• Hornblende tonalite to granodiorite (3002 to 2721 Ma): compositionally this suite ranges from tonalite through to granodiorite to granite and may also include quartz diorite and quartz monzodiorite. The rock is typically coarse-grained grey to white rock (locally grades to pink) massive to weakly foliated and has distinct lensoid diorite inclusions. Mafic minerals include amphiboles and biotite and accessory magnetite, titanite, apatite, allanite, ilmenite and zircon.

• Tonalite gneiss (3009 to 2673 Ma): texturally and compositionally heterogenous, layers vary from leucocratic to mesocratic tonalite and granodiorite to diorite and amphibolite. Layers range from a few centimetres to a few metres and have a wide variety of textures including boudinage of competent layers, folding, and development of foliated to mylonitic zones.

In the Lac des Mille Lacs greenstone belt, geochronology indicates at least 2 generations of intermediate metavolcanic rocks, at ~3008 and 2830 Ma (Stone 2010b). The Lac des Mille Lacs greenstone belt, south of Melema Lake, is largely composed of gabbro dikes (3005 Ma), intermediate metavolcanic rocks (~3008 Ma), massive mafic flows, and minor conglomerate, extending from Atikokan east to Boot Bay of Lac des Mille Lacs. Further east, at Lac des Mille Lacs, the belt comprises a 2830 Ma intermediate metavolcanic assemblage and the younger Puffy Pillow assemblage of mafic metavolcanic rocks (2725 Ma). In summary, Stone (2010b) suggested that the older Lac des Mille Lacs intermediate metavolcanic rocks (3008 Ma) represent remnants of the host rock into which the Marmion batholith was emplaced a few million years later. The Marmion batholith appears to have been rifted after emplacement, as indicated by the younger gabbro dikes (3005 Ma). Finally, 2 episodes of volcanism occurred at 2830 Ma and 2725 Ma.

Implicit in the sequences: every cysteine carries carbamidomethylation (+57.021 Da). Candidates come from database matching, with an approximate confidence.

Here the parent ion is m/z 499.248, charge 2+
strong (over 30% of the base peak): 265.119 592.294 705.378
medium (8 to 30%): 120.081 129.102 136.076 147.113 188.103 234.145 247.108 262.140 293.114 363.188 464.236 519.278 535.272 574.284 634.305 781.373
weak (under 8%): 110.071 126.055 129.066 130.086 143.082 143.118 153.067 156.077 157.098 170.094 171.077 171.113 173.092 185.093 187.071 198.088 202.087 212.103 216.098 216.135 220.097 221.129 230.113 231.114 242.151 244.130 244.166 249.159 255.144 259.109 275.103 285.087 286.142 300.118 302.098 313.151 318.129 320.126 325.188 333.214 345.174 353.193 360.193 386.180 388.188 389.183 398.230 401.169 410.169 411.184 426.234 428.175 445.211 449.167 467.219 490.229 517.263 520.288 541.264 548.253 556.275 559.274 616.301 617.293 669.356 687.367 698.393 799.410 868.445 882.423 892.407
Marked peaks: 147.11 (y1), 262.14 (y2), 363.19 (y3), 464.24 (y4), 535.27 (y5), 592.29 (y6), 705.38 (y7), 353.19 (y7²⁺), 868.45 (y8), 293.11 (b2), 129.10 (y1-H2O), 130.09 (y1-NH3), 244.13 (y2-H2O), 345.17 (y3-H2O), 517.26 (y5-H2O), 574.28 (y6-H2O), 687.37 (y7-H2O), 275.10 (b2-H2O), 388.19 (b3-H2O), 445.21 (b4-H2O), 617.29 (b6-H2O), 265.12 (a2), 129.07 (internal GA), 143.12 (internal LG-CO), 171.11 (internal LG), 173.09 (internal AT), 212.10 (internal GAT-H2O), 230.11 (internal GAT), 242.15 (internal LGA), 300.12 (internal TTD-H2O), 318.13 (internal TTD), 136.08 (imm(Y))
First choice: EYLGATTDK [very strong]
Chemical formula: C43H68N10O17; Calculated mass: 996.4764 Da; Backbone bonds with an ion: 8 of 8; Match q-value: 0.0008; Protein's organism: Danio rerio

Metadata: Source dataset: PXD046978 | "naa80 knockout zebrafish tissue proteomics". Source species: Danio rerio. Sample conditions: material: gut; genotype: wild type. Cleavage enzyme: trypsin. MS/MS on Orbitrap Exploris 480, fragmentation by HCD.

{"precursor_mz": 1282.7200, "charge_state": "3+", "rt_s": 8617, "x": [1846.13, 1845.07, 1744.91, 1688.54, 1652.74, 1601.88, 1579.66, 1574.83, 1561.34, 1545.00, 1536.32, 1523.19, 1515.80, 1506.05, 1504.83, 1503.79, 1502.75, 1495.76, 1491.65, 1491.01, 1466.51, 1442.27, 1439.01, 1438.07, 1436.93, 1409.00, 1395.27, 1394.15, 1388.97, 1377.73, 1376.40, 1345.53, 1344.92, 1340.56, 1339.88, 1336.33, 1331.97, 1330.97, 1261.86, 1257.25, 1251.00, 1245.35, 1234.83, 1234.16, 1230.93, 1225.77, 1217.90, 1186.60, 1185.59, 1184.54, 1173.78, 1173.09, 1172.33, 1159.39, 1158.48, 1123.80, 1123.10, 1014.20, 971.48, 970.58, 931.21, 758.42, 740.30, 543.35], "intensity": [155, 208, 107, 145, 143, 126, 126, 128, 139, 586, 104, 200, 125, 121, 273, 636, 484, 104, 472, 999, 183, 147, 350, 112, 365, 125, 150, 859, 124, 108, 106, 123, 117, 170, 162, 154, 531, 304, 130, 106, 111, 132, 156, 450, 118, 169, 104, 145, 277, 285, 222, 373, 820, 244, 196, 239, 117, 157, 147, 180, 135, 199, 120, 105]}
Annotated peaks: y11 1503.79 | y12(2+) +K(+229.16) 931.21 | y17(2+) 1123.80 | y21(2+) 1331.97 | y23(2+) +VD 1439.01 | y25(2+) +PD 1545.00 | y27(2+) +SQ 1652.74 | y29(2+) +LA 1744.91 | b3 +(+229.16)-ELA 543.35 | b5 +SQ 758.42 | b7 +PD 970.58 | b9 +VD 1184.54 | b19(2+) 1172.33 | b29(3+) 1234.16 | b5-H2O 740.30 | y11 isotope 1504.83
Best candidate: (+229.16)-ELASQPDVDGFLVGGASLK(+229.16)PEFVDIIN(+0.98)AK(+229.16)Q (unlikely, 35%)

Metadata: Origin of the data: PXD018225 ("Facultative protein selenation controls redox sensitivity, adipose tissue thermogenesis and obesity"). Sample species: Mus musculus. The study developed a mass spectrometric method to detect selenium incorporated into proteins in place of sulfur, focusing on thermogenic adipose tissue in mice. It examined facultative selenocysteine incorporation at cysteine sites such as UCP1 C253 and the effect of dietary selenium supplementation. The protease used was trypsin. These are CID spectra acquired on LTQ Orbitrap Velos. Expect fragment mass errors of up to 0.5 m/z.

Within the Marmion batholith, gold is associated with large-scale deformation zones and northeast trending fault zones. These structures appear to be secondary splay faults off the main Quetico Fault zone (Poulsen 2000). Pye and Fenwick (1965) produced a map identifying a set of parallel northeast-trending splays off the Quetico Fault (Figure 19). These major northeast-trending regional lineaments extend for approximately 20 km from Sapawe Lake through the Minto Mine, Minto North, Melema Lake and North Melema gold occurrences (Wilkinson 1982)

Property Geology:

The Wabash Lake property is underlain by biotite tonalite to granodiorite and hornblende-biotite tonalite to granodiorite gneiss of the Marmion batholith (Stone 2010a). A northeast-trending (020° to 030°) quartz + carbonate vein system associated with a set or series of subparallel fault and shear structures were traced intermittently for potentially 10 km.


Quartz +/- carbonate veins and veinlets with accessory sulphide minerals and precious metals occur at the tonalite-greenstone contact and in altered tonalite to granodiorite interpreted to be associated with regional lineaments, faults, and shear zones. Alteration minerals include quartz, carbonate, sericite, and chlorite with accessory pyrite and chalcopyrite